Fri. Mar 24th, 2023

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Since the Justice and Development Party (AKP) came to power in November 2002, Turkey has gone through its first decade of positive economic and normative transformation, in tune with European countries and institutions.
2013 constituted a first watershed, when then prime minister Recep Tayyip Erdoğan was confronted with the Gezi protests—which he labelled “terrorism”—and, later in December, with accusations of corruption, which were never investigated. The political outcome was a divorce between the AKP and its hitherto ally, the Gülen Movement.
After a failed coup in July 2016 was blamed on Gülenists, a massive purge of state institutions, countless prosecutions, and a rapprochement with Moscow occurred. Following the adoption of a hyper-presidential system in an April 2017 constitutional referendum, the presidential election of June 2018 led to the actual reinforcement of President Erdoğan’s personal powers. By that time, Turkey’s political architecture was already very distant from European and Western standards.
2019 constituted a second watershed, both internally—the AKP lost massively in the March municipal elections, including in Istanbul despite a June rerun—and externally with the delivery of Russian S-400 missile systems in July, which was a massive blow to NATO’s missile defense architecture.
2020 saw hostile moves against France and Greece, some based on preexisting litigations on maritime borders and exploration rights. Despite the widened gap with European standards, Ankara continued to declare that EU accession was its ultimate objective and that it was fully committed to NATO.
On the domestic political front, Turkey is currently undergoing a bout of election fever. For the first time in twenty years, Recep Tayyip Erdoğan is theoretically in a position to lose his presidential seat, his AKP-Nationalist Movement Party (MHP) majority in parliament, or both.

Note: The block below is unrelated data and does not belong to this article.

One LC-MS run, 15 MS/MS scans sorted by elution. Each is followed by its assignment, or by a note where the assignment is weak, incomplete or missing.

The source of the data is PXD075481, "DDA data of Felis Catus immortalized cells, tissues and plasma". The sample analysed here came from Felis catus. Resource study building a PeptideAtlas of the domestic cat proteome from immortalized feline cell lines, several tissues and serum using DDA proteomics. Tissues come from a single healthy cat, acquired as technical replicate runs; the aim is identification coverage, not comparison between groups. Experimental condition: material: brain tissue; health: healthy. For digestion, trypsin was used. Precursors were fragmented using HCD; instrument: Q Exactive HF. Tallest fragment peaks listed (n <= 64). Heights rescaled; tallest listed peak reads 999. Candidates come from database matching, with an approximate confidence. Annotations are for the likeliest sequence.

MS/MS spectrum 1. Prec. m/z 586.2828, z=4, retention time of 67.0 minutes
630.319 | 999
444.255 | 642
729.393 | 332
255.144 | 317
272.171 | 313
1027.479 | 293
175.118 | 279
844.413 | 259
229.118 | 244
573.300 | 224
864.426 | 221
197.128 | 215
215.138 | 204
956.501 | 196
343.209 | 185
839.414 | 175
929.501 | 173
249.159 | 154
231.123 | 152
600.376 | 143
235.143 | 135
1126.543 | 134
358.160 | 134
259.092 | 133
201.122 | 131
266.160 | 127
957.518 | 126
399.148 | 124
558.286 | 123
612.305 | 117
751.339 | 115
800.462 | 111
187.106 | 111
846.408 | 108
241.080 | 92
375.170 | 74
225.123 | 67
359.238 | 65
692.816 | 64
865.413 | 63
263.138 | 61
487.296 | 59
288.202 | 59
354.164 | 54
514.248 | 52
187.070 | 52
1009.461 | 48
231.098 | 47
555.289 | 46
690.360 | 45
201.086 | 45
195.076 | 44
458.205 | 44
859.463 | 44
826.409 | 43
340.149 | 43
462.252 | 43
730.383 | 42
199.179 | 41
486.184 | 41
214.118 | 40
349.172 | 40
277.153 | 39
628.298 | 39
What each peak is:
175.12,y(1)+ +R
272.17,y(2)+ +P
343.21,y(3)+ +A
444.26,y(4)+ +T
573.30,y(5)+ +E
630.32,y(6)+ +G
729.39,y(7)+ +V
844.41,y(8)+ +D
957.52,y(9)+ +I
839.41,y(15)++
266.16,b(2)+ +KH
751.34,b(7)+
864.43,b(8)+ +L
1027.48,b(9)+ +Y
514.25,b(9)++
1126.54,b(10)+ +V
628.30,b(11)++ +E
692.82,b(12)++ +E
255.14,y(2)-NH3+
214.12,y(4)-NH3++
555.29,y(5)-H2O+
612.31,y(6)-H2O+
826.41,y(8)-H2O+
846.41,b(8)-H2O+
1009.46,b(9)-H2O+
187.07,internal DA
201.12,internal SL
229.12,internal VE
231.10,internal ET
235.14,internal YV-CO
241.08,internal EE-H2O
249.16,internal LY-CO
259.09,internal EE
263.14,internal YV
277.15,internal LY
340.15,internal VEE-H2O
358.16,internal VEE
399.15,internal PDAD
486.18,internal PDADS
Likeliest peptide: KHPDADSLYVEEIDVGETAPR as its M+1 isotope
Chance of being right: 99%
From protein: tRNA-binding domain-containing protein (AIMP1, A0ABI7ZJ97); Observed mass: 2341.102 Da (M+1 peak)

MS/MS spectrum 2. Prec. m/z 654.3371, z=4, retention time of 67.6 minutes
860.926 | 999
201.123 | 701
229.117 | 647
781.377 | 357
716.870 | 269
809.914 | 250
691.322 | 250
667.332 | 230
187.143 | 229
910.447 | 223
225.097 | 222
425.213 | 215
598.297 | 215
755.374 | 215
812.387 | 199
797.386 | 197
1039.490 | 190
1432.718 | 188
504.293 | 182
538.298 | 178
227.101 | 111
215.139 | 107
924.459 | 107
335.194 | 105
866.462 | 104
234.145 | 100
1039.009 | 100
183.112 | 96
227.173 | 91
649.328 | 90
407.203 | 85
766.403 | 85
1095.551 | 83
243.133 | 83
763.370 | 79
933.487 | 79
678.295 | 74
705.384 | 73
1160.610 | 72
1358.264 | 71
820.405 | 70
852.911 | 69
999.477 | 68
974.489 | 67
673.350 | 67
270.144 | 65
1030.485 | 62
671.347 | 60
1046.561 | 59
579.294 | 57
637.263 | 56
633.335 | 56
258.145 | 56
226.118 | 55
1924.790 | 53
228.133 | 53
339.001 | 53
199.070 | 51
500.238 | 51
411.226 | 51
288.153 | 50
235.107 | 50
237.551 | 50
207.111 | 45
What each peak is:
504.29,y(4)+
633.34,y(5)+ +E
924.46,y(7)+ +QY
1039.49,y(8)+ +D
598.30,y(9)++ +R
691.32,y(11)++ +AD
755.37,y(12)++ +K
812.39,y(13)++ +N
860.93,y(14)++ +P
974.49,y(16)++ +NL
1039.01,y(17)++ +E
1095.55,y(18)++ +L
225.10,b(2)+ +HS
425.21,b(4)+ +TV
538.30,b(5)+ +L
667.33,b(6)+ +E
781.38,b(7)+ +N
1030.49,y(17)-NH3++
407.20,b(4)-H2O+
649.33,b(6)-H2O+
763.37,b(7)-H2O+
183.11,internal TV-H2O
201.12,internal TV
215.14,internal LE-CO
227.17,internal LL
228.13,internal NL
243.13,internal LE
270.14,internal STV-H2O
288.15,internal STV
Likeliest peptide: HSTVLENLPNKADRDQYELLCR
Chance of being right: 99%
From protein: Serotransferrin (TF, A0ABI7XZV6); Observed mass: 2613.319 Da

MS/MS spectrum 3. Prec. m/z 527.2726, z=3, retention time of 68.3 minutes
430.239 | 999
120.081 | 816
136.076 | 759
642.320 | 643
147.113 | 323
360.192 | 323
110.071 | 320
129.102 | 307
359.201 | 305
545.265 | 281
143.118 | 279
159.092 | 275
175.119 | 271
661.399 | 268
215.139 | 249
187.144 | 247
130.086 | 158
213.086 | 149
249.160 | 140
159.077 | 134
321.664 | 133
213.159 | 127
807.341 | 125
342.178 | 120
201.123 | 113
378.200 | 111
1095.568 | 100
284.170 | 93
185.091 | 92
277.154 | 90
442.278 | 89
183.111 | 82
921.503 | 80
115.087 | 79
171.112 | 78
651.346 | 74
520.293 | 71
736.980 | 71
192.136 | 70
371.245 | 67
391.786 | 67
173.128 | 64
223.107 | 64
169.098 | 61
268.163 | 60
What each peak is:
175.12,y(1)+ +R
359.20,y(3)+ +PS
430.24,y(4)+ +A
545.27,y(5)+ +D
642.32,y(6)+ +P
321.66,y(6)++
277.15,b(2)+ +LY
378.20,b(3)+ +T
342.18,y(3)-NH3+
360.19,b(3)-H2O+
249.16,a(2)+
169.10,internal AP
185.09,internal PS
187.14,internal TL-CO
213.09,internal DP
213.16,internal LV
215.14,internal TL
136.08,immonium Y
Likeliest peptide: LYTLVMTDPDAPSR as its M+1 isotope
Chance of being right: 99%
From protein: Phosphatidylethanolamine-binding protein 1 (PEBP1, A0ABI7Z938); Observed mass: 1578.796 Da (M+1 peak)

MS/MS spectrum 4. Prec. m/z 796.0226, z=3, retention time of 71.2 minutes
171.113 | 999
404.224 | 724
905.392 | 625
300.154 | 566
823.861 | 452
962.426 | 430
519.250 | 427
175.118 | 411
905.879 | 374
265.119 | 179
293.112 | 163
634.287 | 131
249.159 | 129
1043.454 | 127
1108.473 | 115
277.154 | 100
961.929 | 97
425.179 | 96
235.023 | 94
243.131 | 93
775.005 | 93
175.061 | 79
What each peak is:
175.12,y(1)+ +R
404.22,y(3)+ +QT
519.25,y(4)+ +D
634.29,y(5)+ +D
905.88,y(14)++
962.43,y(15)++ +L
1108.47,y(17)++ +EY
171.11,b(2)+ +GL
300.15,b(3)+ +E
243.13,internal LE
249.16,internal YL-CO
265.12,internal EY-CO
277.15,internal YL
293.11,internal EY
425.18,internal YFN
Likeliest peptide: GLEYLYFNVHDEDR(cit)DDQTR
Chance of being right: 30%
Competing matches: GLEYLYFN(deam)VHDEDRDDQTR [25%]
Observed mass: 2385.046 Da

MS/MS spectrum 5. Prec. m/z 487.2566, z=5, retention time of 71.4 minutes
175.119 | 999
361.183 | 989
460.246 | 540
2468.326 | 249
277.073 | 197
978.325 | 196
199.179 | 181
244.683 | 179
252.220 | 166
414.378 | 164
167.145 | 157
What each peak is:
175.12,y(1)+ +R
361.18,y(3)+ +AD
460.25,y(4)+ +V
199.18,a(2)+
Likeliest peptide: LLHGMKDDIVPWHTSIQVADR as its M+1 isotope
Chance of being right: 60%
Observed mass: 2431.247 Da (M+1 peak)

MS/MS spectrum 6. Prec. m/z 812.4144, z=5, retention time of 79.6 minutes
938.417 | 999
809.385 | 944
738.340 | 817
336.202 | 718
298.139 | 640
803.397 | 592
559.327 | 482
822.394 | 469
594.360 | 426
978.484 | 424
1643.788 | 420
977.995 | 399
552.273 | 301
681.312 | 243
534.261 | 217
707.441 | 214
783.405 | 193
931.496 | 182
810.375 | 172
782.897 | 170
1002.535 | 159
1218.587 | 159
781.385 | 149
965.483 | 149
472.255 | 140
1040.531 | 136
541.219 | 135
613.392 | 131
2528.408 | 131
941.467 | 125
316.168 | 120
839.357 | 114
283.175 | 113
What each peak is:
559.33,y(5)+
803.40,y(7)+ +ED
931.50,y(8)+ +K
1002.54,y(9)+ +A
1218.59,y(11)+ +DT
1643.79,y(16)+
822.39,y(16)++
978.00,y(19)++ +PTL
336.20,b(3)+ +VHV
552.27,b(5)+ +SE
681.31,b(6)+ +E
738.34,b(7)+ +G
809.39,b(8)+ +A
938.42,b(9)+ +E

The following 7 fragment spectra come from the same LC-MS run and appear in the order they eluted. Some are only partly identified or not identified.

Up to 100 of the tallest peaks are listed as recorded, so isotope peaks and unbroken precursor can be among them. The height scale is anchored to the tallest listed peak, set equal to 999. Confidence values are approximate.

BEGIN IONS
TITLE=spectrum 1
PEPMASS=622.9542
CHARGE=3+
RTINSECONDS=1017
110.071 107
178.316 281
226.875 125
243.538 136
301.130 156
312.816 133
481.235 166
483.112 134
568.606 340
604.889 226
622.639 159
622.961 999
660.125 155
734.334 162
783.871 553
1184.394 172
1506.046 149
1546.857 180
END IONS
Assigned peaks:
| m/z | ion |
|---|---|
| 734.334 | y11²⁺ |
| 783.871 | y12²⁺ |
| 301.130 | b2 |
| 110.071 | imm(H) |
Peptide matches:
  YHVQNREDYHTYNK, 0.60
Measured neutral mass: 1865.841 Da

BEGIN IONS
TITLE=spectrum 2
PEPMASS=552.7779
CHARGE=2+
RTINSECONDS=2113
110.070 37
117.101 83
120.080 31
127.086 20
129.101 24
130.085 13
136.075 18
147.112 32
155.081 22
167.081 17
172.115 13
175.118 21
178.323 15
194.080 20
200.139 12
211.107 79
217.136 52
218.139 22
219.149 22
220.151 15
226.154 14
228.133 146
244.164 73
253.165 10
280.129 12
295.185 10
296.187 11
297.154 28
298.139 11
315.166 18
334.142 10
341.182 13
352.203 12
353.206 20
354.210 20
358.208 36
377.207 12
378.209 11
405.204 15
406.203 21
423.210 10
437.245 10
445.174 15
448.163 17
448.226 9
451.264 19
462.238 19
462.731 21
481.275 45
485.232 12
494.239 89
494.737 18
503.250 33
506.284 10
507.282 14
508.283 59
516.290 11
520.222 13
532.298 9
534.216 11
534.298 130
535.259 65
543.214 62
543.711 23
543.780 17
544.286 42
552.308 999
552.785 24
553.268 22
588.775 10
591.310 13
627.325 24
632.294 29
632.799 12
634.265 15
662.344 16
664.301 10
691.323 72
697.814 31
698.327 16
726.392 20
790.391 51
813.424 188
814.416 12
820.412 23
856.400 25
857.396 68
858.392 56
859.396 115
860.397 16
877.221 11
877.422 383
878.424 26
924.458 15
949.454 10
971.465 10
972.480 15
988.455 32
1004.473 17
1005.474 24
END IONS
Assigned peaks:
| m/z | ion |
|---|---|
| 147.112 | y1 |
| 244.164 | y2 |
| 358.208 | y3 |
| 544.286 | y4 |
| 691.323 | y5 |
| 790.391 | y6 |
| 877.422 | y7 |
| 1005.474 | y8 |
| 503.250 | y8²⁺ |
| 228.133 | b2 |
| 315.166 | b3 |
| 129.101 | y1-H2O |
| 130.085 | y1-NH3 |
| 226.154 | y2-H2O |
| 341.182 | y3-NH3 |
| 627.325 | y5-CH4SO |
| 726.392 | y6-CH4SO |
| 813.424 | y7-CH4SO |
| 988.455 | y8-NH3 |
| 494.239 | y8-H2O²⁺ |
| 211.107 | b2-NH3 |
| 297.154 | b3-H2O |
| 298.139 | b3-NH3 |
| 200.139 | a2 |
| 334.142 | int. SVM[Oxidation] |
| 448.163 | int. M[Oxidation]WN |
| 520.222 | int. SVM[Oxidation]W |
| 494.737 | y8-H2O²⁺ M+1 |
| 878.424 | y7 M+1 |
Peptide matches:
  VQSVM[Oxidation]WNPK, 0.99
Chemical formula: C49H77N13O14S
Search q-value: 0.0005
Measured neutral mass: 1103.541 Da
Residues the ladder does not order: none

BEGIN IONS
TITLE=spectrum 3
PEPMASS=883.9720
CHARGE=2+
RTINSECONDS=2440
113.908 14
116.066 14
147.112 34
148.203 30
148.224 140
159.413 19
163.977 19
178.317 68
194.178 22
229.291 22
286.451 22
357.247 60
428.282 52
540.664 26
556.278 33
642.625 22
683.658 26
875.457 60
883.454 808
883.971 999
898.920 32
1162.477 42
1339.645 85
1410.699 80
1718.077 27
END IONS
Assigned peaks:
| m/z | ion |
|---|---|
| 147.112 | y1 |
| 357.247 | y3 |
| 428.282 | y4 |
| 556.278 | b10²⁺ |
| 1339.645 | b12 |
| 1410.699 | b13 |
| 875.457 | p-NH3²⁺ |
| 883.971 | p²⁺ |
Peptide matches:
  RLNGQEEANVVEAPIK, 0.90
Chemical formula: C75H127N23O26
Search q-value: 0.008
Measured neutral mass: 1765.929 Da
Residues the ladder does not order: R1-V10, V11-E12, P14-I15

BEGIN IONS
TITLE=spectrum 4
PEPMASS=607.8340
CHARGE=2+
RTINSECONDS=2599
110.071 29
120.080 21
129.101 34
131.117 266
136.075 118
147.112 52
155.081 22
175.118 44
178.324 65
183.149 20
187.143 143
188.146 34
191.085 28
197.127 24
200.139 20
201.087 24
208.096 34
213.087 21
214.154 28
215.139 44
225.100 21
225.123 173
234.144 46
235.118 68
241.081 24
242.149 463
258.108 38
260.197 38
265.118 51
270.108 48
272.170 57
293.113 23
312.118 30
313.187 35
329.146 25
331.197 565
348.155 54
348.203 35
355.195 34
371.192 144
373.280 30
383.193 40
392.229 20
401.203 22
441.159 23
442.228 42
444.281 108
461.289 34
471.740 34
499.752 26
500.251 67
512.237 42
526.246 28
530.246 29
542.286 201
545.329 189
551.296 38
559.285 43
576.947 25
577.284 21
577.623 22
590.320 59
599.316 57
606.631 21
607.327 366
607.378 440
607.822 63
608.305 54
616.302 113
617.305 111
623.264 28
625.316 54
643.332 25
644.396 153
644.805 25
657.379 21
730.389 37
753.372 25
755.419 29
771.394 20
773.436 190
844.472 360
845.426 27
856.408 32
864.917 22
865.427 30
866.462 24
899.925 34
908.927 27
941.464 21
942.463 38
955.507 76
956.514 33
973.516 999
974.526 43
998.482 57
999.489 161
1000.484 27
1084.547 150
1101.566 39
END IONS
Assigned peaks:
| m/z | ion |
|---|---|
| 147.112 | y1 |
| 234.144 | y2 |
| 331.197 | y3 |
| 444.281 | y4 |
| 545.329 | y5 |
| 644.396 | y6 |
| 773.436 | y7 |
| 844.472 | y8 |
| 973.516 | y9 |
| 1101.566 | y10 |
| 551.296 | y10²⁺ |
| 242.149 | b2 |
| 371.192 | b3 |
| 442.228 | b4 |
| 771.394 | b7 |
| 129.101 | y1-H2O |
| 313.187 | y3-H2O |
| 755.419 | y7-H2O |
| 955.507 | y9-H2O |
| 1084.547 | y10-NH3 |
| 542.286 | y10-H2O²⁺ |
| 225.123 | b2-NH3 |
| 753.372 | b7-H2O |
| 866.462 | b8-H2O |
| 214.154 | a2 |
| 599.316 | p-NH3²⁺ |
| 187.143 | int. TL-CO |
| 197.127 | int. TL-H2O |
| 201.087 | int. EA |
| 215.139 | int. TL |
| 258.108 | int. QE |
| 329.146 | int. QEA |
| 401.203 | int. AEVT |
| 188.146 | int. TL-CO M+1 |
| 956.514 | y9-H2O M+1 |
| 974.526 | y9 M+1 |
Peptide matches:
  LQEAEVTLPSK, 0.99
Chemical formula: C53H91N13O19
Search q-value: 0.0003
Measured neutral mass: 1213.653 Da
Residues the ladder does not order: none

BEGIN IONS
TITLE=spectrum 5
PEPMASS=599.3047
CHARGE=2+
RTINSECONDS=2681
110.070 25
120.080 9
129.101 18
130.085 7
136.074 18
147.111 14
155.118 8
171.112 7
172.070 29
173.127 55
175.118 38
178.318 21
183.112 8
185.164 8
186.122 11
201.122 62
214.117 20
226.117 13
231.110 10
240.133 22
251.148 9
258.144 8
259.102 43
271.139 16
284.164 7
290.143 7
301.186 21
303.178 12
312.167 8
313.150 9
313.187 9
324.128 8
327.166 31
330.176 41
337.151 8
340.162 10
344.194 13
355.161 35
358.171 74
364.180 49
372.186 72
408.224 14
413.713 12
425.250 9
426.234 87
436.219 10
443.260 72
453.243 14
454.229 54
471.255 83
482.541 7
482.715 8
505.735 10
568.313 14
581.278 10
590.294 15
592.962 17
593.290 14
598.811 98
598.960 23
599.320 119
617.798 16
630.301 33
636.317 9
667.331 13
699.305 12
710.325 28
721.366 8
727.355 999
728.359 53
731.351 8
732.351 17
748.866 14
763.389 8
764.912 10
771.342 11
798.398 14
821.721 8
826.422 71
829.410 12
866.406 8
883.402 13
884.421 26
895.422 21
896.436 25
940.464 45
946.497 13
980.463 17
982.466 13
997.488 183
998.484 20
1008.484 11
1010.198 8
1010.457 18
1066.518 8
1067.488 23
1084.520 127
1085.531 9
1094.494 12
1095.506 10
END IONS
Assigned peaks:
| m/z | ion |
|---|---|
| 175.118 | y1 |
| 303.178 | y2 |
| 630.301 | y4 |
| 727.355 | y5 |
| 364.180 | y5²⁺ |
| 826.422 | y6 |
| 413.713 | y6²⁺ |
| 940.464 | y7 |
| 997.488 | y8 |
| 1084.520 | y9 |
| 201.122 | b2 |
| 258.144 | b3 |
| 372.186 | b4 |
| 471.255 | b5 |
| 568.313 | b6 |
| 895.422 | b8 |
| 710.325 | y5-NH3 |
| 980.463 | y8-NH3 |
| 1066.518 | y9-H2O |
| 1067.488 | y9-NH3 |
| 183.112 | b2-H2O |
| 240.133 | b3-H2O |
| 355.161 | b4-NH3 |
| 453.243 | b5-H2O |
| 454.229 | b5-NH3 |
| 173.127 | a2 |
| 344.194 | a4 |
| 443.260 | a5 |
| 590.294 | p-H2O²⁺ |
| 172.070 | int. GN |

As a precaution, a tailor-made electoral toolbox is at work.
This includes the modification of the electoral law in favor of the incumbent coalition; judicial actions against the opposition People’s Democratic Party (HDP) or individuals, for example Istanbul’s Mayor Ekrim İmamoğlu; the muzzling of the media and civil society—like the “fake news law” aimed at controlling social media and the Kavala case aimed at intimidating citizens.
On top of that, state institutions and media are at the service of the incumbent leadership. There are doctored statistics on inflation and hard currency reserves. There is a raft of electoral spending. And the recurrent nationalist narratives against Western partners.
On the economic front, Turkey’s authorities have opted for a non-conventional policy based on the premise that low interest rates would bring inflation down. This has so far failed to produce tangible results for the average citizen while strongly discouraging Western capital inflows such as short-term money and direct investment. Moreover, the increased trade and financial relations with Russia, Gulf countries, and other non-Western partners is resulting in a growing disconnect from Turkey’s American and European providers of capital, innovation, and technology.